Great content covers a multitude of sin. Try not to use this as an excuse. If you have a feeling that something might distract, it probably will. If you’re too close though, it’s possible to be convinced that something is incredibly noticeable, but it isn’t. Most audiences won’t notice small things that a trained observer will. I’ve seen this in movies as I watched them with the eyes of an editor years after I first watched them. One movie had a couple of jump cuts (cuts between shots that aren’t dissimilar enough to not be noticed) another movie I watched had audio replaced by the actress who was in the scene. They apparently needed to change one word or she fumbled it. Either way, I saw that her lips didn’t match one word when I started having the eyes of an editor. The content was so compelling most people didn’t see it. That’s why having someone with a set of eyes you can depend on to look at something and see what the average audience member sees is important.
Sometimes, adding in space makes something feel more natural. In graphic design, we’d call it white space. I like to call it letting the package breathe. Listen to the natural flow of conversation and try to emulate that. Taking out all the pauses in a conversation will make it feel as crowded as a page filled with multiple brightly colored words in multiple fonts. If a pause feels too long, don’t take it out completely, shorten it. Your goal should be to trim the fat, not eliminate all the silence. Make it feel natural as if it hadn’t been edited.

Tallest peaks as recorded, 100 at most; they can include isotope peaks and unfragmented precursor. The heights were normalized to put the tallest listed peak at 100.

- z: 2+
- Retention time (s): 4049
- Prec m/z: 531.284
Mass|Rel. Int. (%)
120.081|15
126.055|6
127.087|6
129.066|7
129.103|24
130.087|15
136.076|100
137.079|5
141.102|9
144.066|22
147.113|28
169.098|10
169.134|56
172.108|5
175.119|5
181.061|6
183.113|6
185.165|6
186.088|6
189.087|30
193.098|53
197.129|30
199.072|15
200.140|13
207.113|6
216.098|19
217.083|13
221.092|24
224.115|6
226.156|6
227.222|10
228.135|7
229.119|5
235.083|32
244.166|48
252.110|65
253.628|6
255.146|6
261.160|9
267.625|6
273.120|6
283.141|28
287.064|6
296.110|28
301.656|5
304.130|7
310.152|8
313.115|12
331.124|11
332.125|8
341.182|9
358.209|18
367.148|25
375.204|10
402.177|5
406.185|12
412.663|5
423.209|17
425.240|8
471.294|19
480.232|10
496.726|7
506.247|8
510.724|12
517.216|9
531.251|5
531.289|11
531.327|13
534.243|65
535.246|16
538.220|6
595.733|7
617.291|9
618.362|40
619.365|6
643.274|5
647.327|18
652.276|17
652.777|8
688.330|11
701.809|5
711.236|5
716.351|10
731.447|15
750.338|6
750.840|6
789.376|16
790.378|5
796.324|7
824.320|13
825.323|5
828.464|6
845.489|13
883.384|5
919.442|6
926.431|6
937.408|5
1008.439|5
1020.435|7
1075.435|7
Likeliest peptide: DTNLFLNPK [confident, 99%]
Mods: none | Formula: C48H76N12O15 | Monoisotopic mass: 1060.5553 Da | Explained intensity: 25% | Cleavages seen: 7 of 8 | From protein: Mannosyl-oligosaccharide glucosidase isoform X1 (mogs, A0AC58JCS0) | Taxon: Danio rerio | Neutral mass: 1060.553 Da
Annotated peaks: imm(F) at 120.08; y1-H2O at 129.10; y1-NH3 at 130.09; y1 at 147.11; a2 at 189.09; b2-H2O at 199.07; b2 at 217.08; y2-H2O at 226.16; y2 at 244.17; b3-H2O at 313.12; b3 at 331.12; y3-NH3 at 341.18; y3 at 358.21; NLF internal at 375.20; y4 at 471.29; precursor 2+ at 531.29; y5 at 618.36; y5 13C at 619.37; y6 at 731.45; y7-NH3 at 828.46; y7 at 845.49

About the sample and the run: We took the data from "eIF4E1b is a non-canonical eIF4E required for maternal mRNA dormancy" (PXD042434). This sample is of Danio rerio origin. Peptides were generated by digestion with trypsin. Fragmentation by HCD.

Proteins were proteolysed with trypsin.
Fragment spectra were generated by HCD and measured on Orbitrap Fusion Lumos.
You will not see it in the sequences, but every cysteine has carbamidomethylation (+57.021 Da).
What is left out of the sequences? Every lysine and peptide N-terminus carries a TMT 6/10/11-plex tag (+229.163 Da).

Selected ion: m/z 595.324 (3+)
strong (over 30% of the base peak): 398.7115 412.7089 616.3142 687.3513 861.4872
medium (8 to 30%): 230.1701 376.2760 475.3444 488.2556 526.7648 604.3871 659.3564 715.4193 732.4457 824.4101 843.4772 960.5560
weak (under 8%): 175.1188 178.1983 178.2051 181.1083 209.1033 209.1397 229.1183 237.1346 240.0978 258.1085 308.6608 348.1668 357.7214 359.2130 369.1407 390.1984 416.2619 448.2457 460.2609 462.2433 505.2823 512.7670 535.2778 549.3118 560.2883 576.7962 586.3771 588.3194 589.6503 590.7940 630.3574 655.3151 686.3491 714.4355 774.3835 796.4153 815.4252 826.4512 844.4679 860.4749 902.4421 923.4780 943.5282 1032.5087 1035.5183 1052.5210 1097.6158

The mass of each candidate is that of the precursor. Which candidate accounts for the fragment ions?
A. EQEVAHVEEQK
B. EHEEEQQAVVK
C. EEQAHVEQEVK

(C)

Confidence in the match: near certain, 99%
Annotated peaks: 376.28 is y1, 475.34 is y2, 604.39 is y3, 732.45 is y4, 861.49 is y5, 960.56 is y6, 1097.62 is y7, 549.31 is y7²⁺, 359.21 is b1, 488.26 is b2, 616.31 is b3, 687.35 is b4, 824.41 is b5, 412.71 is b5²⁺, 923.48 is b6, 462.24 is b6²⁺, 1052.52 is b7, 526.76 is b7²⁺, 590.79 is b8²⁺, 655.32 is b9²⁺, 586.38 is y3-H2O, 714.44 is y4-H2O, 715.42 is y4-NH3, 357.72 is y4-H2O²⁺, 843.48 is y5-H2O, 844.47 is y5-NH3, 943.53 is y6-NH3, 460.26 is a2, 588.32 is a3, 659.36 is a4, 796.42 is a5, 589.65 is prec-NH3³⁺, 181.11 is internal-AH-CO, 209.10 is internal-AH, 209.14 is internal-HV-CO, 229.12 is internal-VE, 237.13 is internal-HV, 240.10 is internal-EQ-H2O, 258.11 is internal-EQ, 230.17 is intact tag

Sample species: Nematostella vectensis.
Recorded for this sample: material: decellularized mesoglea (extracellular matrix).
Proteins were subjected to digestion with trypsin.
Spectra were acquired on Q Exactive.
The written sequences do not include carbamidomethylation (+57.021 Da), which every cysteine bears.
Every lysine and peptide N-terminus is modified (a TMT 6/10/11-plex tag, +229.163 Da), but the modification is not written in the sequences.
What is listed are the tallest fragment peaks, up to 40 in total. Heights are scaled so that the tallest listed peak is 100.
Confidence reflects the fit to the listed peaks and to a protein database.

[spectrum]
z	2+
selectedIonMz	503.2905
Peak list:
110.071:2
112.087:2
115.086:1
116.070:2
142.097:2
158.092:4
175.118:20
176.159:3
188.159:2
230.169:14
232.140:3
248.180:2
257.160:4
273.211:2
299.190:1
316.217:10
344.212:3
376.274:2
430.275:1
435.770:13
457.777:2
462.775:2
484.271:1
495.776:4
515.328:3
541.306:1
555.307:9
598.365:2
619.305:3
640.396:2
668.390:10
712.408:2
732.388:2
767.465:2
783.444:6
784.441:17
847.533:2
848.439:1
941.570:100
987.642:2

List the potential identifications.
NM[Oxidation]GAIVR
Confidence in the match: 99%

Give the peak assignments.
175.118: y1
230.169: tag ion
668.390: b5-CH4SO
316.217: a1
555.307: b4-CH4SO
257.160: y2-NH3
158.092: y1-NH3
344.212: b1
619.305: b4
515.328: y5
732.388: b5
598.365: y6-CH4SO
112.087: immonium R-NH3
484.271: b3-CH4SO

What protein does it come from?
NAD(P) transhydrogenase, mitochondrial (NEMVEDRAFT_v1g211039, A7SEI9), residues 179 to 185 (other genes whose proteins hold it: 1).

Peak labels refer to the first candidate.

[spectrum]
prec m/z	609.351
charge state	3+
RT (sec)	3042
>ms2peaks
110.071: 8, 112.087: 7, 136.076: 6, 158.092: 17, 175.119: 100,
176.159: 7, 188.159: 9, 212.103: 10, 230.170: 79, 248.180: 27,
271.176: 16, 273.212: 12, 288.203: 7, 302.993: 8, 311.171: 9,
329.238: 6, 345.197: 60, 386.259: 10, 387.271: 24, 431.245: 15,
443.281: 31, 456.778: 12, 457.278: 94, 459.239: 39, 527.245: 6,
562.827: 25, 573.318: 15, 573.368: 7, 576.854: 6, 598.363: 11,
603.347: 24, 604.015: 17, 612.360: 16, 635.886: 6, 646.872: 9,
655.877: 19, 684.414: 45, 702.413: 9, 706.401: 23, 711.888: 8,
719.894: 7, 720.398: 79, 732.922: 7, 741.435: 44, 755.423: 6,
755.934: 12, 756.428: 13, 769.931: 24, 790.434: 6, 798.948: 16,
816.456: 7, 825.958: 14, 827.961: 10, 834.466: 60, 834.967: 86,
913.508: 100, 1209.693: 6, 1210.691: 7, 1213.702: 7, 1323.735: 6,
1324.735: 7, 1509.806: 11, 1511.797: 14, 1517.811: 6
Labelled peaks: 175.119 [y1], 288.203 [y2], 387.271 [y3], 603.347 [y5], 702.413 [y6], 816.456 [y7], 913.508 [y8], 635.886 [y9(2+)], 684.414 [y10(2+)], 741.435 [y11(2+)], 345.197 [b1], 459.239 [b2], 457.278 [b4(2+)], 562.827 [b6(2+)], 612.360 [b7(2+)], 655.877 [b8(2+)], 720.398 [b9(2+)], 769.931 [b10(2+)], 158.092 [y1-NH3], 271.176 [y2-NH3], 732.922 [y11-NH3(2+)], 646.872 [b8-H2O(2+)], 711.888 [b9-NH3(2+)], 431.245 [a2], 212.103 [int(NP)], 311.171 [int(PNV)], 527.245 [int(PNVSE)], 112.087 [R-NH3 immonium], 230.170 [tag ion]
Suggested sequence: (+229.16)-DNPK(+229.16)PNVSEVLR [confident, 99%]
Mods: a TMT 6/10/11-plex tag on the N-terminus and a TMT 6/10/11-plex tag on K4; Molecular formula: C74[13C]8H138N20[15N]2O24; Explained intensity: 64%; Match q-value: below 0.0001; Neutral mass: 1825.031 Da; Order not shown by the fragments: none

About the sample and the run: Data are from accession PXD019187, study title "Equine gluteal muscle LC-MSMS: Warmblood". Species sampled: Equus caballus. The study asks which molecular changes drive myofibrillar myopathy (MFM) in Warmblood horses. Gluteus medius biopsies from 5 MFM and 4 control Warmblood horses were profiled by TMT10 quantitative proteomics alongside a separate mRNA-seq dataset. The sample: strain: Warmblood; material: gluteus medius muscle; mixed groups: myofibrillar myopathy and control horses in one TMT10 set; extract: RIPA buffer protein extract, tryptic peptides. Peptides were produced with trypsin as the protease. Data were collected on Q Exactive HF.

It takes self-discipline and practice to eliminate vocalized pauses like, “um” or “ya know” or “alright?” or “okay?”. That’s a better way to add professionalism to a podcast than to try to edit them out. There are two reasons for this. First, it will take a long time. You’ve got to find the edit point, listen a couple of times to make sure you know exactly where it starts and stops, cut it out, and listen to make sure it sounds natural. Multiply this by one every two or three minutes and it can take quite a while. If it’s video, you also need to cover up your cut somehow. That’s easy if you have other camera shots, b-roll, or full-screens to use, but hard if you don’t and nearly impossible if the whole thing is a single static shot.
It’s also hard because people tend to run words together. What if a speaker has a long statement that really matters to her message, but she ends the last word with a quick “ok?” which joins the last word? It’s hard to cut that so it sounds good. If that’s the only one, fine. What if most of her talk is sprinkled with those that she doesn’t even know she’s saying, but that are so closely connected to words around it that it becomes distracting? It’s better to work with her to help her not say it in the first place. Editing these stray syllables can be a temporary solution, but not a long term one.